VALOR Class V recently had a wonderful trip to the Northern Neck. Personally, I had never spent much time on the Northern Neck and found that it was a great place to visit with a wealth of agricultural history. Highlights of the trip were our visit to the Northern Neck Technical Center, Kellum Seafoods, a trek to Tangier Island, dinner at the Northern Neck Farm Museum and a visit with Mr. Haynie to discuss his family’s history in farming.
We also visited Health Harvest Food Bank, which serves the six counties on the Northern Neck, providing food to families in need. They stock pantry essentials that they disperse to food pantries throughout the communities that they serve but they also have a strong working relationship with agricultural producers in their footprint to glean from their harvest in order to provide fresh produce to families in need. Volunteers also work to provide education on nutrition, chronic health management and teach program participants how to make the best use of the foods that they receive. Their Backpack Buddies Program serves 19 schools and provides children at risk for hunger with meals and snacks for the weekend throughout the school year. Healthy Harvest also partners with Meals on Wheels and Senior programs to provide supplemental foods to the elderly as well as increase their access to fresh fruits and vegetables. Healthy Food Pharmacy is a partnership with the Free Clinic and Cooperative Extension to improve the health of those with chronic health conditions, such as diabetes, that are at risk for disease complications if they do not have access to good nutritional resources.
A question that often comes up when visiting food banks is the theory of quantity over quality, is any caloric intake in the face of hunger better than no food at all? Highly processed foods are typically seen in food banks because they are more cost effective, easier to obtain, more shelf stable and more easily transported. However, they are not necessarily the healthiest option that you would prefer when considering nutritional guidelines. When this question was asked while visiting Healthy Harvest, the answer given surprised me. Rather than discussing how they use their access to fresh fruits and vegetables to supplement the shelf-stable processed foods, we got an explanation about the cost prohibitive factors of obtaining organic foods for the food pantry.
There seems to be a misconception that organic automatically equals healthy and traditionally grown agricultural products are not as healthy. Organic farming is a production practice. Organic farming must meet certain standards in the ways that pests are controlled using means that are determined to be accepted as natural rather than synthetic and organic standards do not allow the use of genetic modification or the use of supplements in animal production. However, similar to traditional farming, organic farming does still employ the use of weed and insect control methods in order to increase production. Plant compost and livestock manure are approved fertilizers, cover crops and mulch can be used to control weeds, natural pesticides such as copper or predatory insects control pests and a few synthetic pesticides can be used as a last resort. In livestock production, animals are allowed to be given vaccinations and they can be given organic animal feed.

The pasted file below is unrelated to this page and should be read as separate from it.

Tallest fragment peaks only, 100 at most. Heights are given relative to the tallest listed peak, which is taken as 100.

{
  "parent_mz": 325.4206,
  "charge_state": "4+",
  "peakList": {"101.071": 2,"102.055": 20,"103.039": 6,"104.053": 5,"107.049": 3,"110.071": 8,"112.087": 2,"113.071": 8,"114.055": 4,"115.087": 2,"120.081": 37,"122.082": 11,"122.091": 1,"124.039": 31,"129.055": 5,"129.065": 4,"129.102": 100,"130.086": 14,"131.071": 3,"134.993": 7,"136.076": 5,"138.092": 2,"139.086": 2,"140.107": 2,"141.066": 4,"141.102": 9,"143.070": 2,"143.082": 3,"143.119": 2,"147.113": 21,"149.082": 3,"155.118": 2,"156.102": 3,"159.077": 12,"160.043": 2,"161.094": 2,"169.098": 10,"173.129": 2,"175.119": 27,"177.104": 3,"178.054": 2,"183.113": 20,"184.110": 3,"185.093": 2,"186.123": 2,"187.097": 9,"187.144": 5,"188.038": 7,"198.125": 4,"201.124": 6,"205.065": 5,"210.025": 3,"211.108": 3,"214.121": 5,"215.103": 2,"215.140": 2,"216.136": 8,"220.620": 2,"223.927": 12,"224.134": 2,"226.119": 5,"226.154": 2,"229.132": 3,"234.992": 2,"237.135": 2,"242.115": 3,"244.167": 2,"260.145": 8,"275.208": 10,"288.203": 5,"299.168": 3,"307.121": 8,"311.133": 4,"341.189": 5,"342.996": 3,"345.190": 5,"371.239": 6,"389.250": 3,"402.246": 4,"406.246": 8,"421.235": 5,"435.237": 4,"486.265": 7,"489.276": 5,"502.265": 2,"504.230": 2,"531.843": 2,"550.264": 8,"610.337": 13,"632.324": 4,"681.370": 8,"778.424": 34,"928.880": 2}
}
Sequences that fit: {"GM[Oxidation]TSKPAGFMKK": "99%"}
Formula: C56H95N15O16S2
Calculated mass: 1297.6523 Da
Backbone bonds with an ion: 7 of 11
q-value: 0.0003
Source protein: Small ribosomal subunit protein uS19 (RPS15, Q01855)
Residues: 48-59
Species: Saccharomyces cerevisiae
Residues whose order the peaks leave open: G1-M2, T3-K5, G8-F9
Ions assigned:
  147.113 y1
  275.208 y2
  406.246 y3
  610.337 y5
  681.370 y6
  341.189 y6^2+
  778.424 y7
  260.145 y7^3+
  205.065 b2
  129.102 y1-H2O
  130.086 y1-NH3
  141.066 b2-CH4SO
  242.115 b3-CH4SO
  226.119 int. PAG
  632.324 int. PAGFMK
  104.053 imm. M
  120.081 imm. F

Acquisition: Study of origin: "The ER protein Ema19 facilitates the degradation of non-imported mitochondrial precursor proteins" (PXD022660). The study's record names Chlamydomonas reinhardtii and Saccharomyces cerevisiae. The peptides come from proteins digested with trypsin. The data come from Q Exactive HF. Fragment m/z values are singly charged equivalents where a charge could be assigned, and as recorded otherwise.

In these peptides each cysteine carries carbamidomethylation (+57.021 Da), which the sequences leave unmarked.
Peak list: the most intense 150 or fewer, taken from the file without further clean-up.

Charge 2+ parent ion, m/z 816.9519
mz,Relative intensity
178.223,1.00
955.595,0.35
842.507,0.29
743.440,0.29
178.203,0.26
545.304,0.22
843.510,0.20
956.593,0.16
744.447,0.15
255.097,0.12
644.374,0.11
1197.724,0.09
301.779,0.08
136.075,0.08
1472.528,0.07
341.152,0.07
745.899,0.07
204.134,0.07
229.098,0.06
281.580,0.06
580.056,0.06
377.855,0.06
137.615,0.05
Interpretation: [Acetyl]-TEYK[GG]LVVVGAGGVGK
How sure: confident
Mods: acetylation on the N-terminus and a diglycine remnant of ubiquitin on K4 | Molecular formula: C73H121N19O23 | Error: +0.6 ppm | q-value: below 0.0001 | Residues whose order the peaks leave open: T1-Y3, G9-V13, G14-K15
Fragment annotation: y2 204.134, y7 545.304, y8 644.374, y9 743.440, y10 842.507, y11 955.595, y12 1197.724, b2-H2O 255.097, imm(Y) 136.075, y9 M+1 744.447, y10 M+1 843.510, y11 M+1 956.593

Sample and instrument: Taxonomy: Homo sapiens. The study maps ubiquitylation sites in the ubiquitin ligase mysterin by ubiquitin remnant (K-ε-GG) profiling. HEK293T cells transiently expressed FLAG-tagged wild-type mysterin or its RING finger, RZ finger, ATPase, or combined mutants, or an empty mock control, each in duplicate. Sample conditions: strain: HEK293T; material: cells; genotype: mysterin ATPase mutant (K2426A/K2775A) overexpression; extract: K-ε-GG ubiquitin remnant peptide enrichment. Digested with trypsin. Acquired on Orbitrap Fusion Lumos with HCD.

Organic is a production method, not a nutritional standard.
Many researchers have looked into whether or not organic foods are healthier than conventionally grown food, in particular a large study completed by Stanford University reviewed 250 papers and the reality is there is no significant difference between the two. Conventionally grown products have the same nutritional value as their organically grown counterparts. Despite the different production methods, both organic and conventionally grown products have detectable traces of pesticide treatments but both are within acceptable levels as set forth by the USDA. In meat production, there were equal levels of bacteria that could cause food borne illness seen in both organically and conventionally produced pork and chicken. A notable difference between organic and traditional foods though is cost, with organic products frequently being substantially higher to purchase.
Rather than focus dietary education on production methods, I feel that consumers should be taught the importance of healthy foods and how the nutrients are used in their bodies. They should be encouraged to purchase the fresh produce and proteins that they can afford, whether this be at the local farmer’s market, grocery store or their food pantry with the assistance of community programs. Education programs should include components of food safety, such as proper storage and preparation of foods in order to decrease the risk of contamination and food borne illness, which is a risk regardless of how the food is grown. Finally, consumers should get education on how to prepare foods to preserve their maximum nutritional value and get the most out of the foods that they can afford. Consumers should not be made to feel shame that they are providing less for their families if they cannot afford organic foods; rather, they should be praised when they try new foods and go out of their comfort zone to increase healthy habits in their families.